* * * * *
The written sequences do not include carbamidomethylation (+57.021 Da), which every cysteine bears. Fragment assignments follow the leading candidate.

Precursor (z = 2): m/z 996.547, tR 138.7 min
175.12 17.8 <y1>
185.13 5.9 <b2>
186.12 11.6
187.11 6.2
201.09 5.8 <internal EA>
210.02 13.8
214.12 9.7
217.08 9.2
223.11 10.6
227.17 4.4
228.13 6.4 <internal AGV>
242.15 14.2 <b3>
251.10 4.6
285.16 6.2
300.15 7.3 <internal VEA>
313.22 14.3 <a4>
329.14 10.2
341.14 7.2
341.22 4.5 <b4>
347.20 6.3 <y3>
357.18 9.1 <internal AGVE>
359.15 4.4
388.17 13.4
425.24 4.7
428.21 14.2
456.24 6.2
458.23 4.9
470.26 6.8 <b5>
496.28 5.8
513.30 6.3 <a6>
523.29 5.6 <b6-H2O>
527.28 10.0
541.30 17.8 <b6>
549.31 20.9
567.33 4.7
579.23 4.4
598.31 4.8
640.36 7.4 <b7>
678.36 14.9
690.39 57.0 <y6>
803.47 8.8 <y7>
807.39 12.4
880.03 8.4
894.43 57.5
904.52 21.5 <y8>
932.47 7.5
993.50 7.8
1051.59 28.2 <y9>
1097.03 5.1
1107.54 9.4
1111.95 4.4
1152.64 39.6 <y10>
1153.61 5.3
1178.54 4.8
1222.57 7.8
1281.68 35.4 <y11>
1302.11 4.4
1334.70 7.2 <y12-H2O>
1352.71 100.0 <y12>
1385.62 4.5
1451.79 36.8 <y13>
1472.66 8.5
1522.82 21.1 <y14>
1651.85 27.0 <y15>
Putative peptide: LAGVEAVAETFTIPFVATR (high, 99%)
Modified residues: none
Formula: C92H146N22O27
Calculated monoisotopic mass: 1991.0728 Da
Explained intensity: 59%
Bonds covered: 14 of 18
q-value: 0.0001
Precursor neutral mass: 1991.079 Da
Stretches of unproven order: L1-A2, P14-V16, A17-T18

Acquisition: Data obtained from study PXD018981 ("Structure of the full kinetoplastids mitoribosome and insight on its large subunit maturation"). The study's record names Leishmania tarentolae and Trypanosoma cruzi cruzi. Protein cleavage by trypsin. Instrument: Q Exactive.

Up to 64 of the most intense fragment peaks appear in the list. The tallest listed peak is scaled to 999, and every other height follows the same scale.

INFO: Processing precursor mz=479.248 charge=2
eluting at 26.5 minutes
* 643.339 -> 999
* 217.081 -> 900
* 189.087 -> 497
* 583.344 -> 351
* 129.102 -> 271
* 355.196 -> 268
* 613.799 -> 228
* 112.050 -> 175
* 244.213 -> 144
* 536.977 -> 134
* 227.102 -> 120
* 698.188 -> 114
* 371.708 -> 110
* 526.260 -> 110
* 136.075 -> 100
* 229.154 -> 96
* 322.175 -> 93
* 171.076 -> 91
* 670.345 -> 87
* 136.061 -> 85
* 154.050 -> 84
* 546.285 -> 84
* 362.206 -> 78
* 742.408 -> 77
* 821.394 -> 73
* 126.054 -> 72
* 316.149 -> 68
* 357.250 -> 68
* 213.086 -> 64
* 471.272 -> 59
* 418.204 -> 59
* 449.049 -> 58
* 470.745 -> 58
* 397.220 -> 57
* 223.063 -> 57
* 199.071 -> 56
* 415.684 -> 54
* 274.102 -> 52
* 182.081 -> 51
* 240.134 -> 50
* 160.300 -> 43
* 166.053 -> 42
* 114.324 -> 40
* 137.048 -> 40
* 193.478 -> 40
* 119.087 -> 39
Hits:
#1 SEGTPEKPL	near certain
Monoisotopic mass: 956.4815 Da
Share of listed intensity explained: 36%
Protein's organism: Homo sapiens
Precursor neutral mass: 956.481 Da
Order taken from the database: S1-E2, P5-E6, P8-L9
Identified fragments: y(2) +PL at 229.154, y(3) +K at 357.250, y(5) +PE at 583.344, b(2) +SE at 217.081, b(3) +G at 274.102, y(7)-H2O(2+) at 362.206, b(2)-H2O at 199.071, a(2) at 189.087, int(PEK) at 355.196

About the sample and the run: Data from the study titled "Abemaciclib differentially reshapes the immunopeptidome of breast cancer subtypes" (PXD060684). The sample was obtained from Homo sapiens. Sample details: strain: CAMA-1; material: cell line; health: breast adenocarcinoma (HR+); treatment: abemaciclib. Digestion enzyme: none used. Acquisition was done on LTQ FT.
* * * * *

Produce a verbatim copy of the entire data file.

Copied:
The written sequences do not include carbamidomethylation (+57.021 Da), which every cysteine bears. Fragment assignments follow the leading candidate.

Precursor (z = 2): m/z 996.547, tR 138.7 min
175.12 17.8 <y1>
185.13 5.9 <b2>
186.12 11.6
187.11 6.2
201.09 5.8 <internal EA>
210.02 13.8
214.12 9.7
217.08 9.2
223.11 10.6
227.17 4.4
228.13 6.4 <internal AGV>
242.15 14.2 <b3>
251.10 4.6
285.16 6.2
300.15 7.3 <internal VEA>
313.22 14.3 <a4>
329.14 10.2
341.14 7.2
341.22 4.5 <b4>
347.20 6.3 <y3>
357.18 9.1 <internal AGVE>
359.15 4.4
388.17 13.4
425.24 4.7
428.21 14.2
456.24 6.2
458.23 4.9
470.26 6.8 <b5>
496.28 5.8
513.30 6.3 <a6>
523.29 5.6 <b6-H2O>
527.28 10.0
541.30 17.8 <b6>
549.31 20.9
567.33 4.7
579.23 4.4
598.31 4.8
640.36 7.4 <b7>
678.36 14.9
690.39 57.0 <y6>
803.47 8.8 <y7>
807.39 12.4
880.03 8.4
894.43 57.5
904.52 21.5 <y8>
932.47 7.5
993.50 7.8
1051.59 28.2 <y9>
1097.03 5.1
1107.54 9.4
1111.95 4.4
1152.64 39.6 <y10>
1153.61 5.3
1178.54 4.8
1222.57 7.8
1281.68 35.4 <y11>
1302.11 4.4
1334.70 7.2 <y12-H2O>
1352.71 100.0 <y12>
1385.62 4.5
1451.79 36.8 <y13>
1472.66 8.5
1522.82 21.1 <y14>
1651.85 27.0 <y15>
Putative peptide: LAGVEAVAETFTIPFVATR (high, 99%)
Modified residues: none
Formula: C92H146N22O27
Calculated monoisotopic mass: 1991.0728 Da
Explained intensity: 59%
Bonds covered: 14 of 18
q-value: 0.0001
Precursor neutral mass: 1991.079 Da
Stretches of unproven order: L1-A2, P14-V16, A17-T18

Acquisition: Data obtained from study PXD018981 ("Structure of the full kinetoplastids mitoribosome and insight on its large subunit maturation"). The study's record names Leishmania tarentolae and Trypanosoma cruzi cruzi. Protein cleavage by trypsin. Instrument: Q Exactive.

Up to 64 of the most intense fragment peaks appear in the list. The tallest listed peak is scaled to 999, and every other height follows the same scale.

INFO: Processing precursor mz=479.248 charge=2
eluting at 26.5 minutes
* 643.339 -> 999
* 217.081 -> 900
* 189.087 -> 497
* 583.344 -> 351
* 129.102 -> 271
* 355.196 -> 268
* 613.799 -> 228
* 112.050 -> 175
* 244.213 -> 144
* 536.977 -> 134
* 227.102 -> 120
* 698.188 -> 114
* 371.708 -> 110
* 526.260 -> 110
* 136.075 -> 100
* 229.154 -> 96
* 322.175 -> 93
* 171.076 -> 91
* 670.345 -> 87
* 136.061 -> 85
* 154.050 -> 84
* 546.285 -> 84
* 362.206 -> 78
* 742.408 -> 77
* 821.394 -> 73
* 126.054 -> 72
* 316.149 -> 68
* 357.250 -> 68
* 213.086 -> 64
* 471.272 -> 59
* 418.204 -> 59
* 449.049 -> 58
* 470.745 -> 58
* 397.220 -> 57
* 223.063 -> 57
* 199.071 -> 56
* 415.684 -> 54
* 274.102 -> 52
* 182.081 -> 51
* 240.134 -> 50
* 160.300 -> 43
* 166.053 -> 42
* 114.324 -> 40
* 137.048 -> 40
* 193.478 -> 40
* 119.087 -> 39
Hits:
#1 SEGTPEKPL	near certain
Monoisotopic mass: 956.4815 Da
Share of listed intensity explained: 36%
Protein's organism: Homo sapiens
Precursor neutral mass: 956.481 Da
Order taken from the database: S1-E2, P5-E6, P8-L9
Identified fragments: y(2) +PL at 229.154, y(3) +K at 357.250, y(5) +PE at 583.344, b(2) +SE at 217.081, b(3) +G at 274.102, y(7)-H2O(2+) at 362.206, b(2)-H2O at 199.071, a(2) at 189.087, int(PEK) at 355.196

About the sample and the run: Data from the study titled "Abemaciclib differentially reshapes the immunopeptidome of breast cancer subtypes" (PXD060684). The sample was obtained from Homo sapiens. Sample details: strain: CAMA-1; material: cell line; health: breast adenocarcinoma (HR+); treatment: abemaciclib. Digestion enzyme: none used. Acquisition was done on LTQ FT.